KFC aims to triple in size and open a new location every five hours

Bucket of KFC chicken, KFC mashed potatoes and gravy, and KFC cole slaw on red tabletop
Photo: Moses Robinson/Getty Images for KFC (Getty Images)

It might surprise some people to know that China’s introduction to North American fast food was not McDonald’s, but KFC. The chicken giant opened its first Chinese location in Beijing in 1987, and it has been a leading fast food chain throughout the country ever since. In fact, KFC has almost twice as many locations in China as it does in the United States. But China isn’t the only overseas market KFC intends on conquering.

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Nation’s Restaurant News reports that KFC has announced plans to triple in size, ramping up from its current 25,292 locations to 75,000 worldwide. In 2021 alone, a new store will open every five hours, on average. Every five hours! Think of how many chicken sandwiches that is! This aggressive strategy is primarily to drive growth outside the U.S. and China; NRN points to Russia, Africa, India, and the Middle East as emerging markets for KFC. The chain has opened 700 locations in the last two quarters. Hustle, KFC, hustle! Only 49,000 more to go!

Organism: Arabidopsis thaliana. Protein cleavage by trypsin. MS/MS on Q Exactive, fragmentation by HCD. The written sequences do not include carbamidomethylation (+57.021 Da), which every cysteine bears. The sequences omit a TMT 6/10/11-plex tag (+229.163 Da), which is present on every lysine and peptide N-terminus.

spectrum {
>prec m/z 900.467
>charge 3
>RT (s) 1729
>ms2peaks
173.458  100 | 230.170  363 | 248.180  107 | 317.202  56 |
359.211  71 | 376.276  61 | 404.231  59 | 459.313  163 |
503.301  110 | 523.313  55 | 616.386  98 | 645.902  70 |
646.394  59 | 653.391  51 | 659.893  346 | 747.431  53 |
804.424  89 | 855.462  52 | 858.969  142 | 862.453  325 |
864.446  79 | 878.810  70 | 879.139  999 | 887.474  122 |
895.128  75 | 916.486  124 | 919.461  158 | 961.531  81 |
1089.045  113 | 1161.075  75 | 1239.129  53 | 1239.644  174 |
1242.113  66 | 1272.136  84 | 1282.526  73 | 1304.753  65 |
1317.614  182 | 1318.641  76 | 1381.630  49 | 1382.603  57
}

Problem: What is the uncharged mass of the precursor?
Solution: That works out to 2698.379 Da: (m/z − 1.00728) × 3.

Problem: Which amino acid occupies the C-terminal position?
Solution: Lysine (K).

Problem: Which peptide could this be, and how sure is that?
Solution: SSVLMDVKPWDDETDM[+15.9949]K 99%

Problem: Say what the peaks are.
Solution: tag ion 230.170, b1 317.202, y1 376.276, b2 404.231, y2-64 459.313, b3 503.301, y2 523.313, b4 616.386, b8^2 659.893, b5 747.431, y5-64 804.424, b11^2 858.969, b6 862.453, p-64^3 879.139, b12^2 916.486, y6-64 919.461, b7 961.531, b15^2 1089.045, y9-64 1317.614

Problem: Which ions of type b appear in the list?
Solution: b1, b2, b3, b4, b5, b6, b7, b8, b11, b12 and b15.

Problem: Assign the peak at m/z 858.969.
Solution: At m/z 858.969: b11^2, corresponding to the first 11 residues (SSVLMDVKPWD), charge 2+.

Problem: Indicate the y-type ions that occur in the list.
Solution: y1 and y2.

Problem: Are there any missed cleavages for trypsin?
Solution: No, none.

There seems to be a lot of robotics stuff involved in the growth plan: improved tracking technology will let both the restaurant and the customer keep a closer eye on orders, “augmented reality glasses” will be incorporated into employee training, and Bluetooth sensors will regulate kitchen temperatures.

But still, it’s hard to fathom a world with three times as many KFC locations as there are now; there are dozens of locations around the Chicago area alone. If you, like me, are wondering how such an increase in chicken processing is even possible, you might be relieved to know that KFC is also planning to ramp up production of its plant-based chicken offerings. Beyond Fried Chicken was tested in California locations last summer and is now rolling out to some additional test markets.

“We’re definitely seeing customer increase interest in plant-based proteins in North America, Europe and Asia,” said a KFC representative. “It’s broad-reaching and we’re excited about the opportunity.”

Marnie Shure is editor in chief of The Takeout.

DISCUSSION

psychopirate
Psycho Pirate

“[P]lant-based chicken offerings” are not chicken, they are “chicken-like.” It seems deceptive for all these companies to try and say “plant-based [meat]” when it’s not meat; it’s like they’re ashamed that it isn’t meat.